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Woman Vanishes From California Ranch as the Men in Her Life Point Fingers at Each Other
Those who knew Lydia “Dia” Abrams insist the 65-year-old never would have abandoned the beloved animals on her 116-acre ranch.
There’s one thing the men in Lydia “Dia” Abrams’ life can agree upon—it’s likely something bad has happened to her.
The owner of a sprawling ranch outside Idyllwild, California, Dia disappeared more than three years ago at the age of 65 under mysterious circumstances and hasn’t been seen since.
Her son, Clinton Abrams, insists the avid animal lover never would have left her beloved farm animals behind, including a dog named Ruby, miniature donkeys and a miniature pony.
“My mother wouldn’t leave the property when there was a large fire surrounding three sides of her land,” he told the Dateline: Missing in America podcast. “She refused to leave because she felt that if she left, the fire department would let the structure’s burn.”
Yet, on June 6, 2020, with no obvious threats to the land she loved so much, something did cause Dia to leave the animals behind.
Keith Harper, a 74-year-old man living on the ranch who describes himself as Dia’s companion, told the podcast that he got an ominous text from Dia at around 4:20 p.m. that afternoon.
“And she says to me, Harper, you cannot save me from all things. You believe you can, you cannot,” he said.
Harper had been out mowing the meadow at the time, and although he said Dia told him she had “something” she needed to talk to him about, he pushed their conversation off until later that night. But, when he returned to her home around 7 p.m. that night, there was no sign of Dia.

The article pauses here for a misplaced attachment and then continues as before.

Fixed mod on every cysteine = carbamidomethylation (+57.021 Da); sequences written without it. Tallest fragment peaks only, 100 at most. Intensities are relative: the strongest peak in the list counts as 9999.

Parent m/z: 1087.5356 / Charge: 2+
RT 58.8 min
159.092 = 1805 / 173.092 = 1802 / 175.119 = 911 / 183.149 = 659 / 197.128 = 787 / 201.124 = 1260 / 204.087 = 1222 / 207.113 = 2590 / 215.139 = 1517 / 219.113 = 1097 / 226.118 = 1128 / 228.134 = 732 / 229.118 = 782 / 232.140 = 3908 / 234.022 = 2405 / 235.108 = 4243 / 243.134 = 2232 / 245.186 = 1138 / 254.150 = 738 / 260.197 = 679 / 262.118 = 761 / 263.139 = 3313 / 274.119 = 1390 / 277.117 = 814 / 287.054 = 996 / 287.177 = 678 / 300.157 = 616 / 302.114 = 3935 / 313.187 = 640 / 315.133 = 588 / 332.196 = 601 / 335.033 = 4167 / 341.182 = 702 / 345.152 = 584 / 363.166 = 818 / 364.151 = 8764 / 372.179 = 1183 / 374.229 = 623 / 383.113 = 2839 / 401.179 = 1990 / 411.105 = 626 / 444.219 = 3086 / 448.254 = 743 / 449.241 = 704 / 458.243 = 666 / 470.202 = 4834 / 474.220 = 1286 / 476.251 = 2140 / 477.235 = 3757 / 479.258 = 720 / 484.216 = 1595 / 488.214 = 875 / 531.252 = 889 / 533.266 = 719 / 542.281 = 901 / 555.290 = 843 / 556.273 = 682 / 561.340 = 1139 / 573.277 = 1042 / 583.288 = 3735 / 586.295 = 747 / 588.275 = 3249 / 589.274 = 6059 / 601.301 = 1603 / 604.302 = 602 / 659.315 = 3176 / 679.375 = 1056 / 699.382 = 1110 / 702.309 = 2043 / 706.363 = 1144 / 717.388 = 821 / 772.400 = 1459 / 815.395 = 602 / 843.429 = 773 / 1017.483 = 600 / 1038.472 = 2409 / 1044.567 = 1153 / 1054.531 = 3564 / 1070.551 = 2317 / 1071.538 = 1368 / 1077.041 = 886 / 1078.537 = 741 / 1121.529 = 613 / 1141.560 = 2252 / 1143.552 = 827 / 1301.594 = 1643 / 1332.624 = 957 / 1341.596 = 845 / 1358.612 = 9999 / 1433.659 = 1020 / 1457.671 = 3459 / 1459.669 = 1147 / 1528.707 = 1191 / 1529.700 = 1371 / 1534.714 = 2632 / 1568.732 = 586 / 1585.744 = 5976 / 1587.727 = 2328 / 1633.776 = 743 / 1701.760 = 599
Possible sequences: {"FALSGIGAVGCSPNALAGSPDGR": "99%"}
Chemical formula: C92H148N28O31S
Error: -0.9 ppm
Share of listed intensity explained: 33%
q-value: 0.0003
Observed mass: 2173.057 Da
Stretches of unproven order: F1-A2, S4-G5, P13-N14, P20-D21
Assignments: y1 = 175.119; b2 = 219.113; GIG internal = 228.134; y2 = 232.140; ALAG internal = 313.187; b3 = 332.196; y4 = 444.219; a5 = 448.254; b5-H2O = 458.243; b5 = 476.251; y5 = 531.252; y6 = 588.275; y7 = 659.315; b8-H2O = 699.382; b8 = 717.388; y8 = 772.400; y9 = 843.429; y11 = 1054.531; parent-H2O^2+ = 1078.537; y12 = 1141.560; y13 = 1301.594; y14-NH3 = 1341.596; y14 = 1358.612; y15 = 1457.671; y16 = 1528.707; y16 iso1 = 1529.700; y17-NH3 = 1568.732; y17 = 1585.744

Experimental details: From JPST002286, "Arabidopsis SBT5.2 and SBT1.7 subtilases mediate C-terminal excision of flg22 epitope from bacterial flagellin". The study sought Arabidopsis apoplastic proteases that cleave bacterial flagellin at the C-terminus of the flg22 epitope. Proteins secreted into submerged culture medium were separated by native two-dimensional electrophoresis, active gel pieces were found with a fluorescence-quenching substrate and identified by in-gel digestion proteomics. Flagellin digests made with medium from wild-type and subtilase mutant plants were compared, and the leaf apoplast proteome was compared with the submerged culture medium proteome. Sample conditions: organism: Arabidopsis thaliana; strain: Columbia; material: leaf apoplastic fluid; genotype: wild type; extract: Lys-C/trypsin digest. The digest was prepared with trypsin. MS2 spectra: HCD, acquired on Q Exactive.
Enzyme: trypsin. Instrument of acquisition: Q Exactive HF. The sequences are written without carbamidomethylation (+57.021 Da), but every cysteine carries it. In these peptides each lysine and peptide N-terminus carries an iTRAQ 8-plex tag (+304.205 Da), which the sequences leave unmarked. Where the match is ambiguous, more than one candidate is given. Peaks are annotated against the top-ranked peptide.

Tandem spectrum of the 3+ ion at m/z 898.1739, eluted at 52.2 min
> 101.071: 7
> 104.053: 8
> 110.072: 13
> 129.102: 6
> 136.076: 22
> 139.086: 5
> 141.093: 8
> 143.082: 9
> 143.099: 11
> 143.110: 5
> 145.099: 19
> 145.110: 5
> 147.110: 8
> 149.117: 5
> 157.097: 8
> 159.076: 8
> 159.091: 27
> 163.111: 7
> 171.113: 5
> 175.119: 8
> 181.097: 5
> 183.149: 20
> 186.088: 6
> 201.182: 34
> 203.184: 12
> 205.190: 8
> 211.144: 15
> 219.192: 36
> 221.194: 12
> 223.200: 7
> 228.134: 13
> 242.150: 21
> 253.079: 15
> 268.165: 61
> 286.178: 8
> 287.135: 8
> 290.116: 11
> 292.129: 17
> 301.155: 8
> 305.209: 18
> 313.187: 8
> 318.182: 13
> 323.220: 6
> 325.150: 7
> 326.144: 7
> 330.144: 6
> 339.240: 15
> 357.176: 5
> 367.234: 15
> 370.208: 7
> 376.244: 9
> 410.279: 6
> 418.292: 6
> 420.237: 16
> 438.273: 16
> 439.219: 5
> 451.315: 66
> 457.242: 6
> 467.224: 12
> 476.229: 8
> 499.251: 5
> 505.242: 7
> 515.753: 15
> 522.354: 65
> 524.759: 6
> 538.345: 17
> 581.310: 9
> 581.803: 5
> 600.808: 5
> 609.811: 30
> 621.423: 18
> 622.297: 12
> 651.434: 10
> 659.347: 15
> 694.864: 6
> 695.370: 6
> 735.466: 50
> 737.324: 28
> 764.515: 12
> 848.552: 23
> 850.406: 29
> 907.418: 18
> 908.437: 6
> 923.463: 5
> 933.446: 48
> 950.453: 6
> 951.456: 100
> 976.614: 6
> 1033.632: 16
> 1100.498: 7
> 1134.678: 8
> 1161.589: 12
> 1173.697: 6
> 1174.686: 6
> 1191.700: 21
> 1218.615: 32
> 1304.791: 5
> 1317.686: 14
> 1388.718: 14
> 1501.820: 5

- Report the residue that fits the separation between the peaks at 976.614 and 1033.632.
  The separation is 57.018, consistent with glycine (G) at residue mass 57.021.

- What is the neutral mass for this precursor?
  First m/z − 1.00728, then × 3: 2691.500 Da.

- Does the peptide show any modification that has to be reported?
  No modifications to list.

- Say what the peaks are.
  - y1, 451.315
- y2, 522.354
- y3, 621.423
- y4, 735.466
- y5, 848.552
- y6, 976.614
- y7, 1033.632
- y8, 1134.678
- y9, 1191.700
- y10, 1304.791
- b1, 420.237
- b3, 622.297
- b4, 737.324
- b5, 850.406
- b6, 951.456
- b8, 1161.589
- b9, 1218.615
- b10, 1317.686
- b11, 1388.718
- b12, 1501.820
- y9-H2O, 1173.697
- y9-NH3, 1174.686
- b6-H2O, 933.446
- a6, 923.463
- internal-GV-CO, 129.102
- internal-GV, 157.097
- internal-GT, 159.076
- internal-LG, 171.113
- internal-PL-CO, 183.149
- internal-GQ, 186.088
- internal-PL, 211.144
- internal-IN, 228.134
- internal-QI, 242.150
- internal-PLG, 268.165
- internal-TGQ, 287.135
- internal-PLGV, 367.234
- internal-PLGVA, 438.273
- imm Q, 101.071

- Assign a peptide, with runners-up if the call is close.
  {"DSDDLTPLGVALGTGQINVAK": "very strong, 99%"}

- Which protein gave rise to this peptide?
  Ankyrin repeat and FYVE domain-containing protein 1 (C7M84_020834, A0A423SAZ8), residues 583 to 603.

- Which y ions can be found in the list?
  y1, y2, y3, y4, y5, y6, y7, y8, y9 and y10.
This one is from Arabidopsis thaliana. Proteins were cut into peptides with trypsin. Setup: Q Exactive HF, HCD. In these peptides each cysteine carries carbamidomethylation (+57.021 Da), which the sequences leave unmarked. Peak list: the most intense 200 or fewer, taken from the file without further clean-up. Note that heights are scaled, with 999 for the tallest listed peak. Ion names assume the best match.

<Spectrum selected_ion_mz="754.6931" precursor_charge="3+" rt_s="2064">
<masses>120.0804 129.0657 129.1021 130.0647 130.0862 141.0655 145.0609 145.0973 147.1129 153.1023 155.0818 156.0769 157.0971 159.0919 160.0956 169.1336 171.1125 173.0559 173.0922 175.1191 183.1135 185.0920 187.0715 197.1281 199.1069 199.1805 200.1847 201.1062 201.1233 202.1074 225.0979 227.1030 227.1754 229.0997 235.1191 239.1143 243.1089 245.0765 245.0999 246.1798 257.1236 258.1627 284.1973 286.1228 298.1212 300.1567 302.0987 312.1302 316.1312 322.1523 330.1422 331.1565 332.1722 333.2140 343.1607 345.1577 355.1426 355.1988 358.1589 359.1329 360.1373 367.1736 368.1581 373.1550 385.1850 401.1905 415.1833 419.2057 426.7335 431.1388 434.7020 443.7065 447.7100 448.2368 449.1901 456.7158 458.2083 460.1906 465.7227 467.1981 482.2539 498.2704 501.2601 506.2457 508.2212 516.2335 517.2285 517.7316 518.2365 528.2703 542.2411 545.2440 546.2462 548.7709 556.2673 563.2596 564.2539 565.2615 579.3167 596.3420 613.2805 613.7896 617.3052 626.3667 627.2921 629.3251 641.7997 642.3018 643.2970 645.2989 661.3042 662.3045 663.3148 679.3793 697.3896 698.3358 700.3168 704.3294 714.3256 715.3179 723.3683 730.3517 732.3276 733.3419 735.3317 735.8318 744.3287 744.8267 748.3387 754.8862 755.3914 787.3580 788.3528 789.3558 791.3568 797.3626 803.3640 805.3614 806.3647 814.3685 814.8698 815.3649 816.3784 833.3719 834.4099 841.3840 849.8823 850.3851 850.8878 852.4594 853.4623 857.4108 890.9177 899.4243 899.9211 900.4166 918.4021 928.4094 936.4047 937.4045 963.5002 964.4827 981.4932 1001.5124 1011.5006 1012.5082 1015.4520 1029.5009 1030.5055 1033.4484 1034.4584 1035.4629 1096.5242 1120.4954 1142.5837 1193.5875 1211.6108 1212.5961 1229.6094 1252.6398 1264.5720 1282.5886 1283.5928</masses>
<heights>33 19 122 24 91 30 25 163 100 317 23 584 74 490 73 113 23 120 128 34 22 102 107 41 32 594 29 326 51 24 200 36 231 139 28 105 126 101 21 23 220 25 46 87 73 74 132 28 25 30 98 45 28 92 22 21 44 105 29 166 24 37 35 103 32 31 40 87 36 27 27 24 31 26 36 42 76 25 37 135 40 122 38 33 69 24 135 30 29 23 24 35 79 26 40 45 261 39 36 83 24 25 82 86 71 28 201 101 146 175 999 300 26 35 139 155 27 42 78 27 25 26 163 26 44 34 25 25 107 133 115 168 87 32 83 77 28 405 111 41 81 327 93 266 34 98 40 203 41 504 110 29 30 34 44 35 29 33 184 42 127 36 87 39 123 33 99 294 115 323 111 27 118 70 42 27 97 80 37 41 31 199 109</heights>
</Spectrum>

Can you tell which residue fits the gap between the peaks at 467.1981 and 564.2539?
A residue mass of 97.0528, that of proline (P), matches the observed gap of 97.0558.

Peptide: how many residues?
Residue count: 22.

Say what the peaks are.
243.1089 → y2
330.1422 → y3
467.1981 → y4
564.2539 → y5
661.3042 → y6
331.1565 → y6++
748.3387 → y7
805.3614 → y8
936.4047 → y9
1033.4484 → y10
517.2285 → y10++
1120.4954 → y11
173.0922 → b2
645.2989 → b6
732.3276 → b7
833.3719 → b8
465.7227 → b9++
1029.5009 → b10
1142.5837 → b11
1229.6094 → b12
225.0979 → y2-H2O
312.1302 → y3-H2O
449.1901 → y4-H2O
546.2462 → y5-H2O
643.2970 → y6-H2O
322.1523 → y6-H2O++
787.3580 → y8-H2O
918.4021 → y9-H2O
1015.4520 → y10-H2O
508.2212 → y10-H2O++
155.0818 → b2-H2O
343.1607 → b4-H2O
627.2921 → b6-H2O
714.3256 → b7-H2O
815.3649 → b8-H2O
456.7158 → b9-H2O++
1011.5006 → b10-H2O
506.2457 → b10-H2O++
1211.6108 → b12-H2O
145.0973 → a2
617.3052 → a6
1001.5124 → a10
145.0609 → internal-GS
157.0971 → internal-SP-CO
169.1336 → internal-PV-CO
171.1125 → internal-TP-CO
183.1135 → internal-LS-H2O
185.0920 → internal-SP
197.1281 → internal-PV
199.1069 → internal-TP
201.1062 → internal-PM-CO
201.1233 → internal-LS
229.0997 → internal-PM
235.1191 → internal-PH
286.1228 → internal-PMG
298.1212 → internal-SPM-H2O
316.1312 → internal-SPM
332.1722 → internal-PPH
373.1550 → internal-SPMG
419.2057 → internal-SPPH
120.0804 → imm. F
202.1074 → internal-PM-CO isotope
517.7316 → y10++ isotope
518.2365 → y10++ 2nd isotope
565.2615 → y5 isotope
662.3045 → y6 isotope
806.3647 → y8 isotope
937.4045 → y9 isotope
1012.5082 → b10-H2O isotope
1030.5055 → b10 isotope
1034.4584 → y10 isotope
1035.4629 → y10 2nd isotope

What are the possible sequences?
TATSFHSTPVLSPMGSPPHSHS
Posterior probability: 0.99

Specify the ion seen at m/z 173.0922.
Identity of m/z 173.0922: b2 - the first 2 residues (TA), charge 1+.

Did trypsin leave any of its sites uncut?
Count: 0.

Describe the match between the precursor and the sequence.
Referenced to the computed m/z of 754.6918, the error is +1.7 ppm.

“I look around, I don’t see her there. So, I call her. When I call her, that ring goes upstairs to the bedroom. So, I think, hmm, she must be upstairs. So, I go upstairs. Her phone is plugged in. I cannot find her anywhere,” he recalled.
Dia had also left her truck, keys and purse behind, leaving Harper to conclude she was just somewhere out on her 116-acre property.
He told Dateline’s Keith Morrison he spent the rest of the night searching the ranch.
When he still couldn’t find her the next morning, he said he called the Riverside County Sheriff’s Office to report her missing.
Before Dia disappeared, Harper said the pair planned to get married and recounted proposing to her on the ranch.
But others close to her question that story and said Dia never mentioned any plans to tie the knot with Harper, the former owner of a recreational outfitting business in Colorado. Harper said he and Dia had met on a dating website called “Farmers Only.”
When Clinton was told by one Dia’s neighbors that she was missing, he gathered some friends and drove up from his home in La Jolla, California to help search for his mom.
“I thought that it’s—that it was extremely likely that she met with foul play,” he said of the panic that soon set in. “I didn’t know if she was actually deceased or not, but that something was awry. Something was amiss.”
Her friend Julie Stanford, who joined the initial search effort the day after Dia disappeared, agreed.
“She would never leave her animals, never leave her precious little dog, Ruby. She would never do that,” Stanford said.
The searchers were surprised when Monday morning, less than 48 hours after Dia vanished, Harper left the property, saying he had a meeting he had to attend in another state.
“We were kind of, like, flabbergasted about that. And I remember him standing behind the camper sobbing and saying ‘I’ll never see her again,’ and I had thought at the moment ‘Why would you say that? Why would you say never?” Stanford recalled.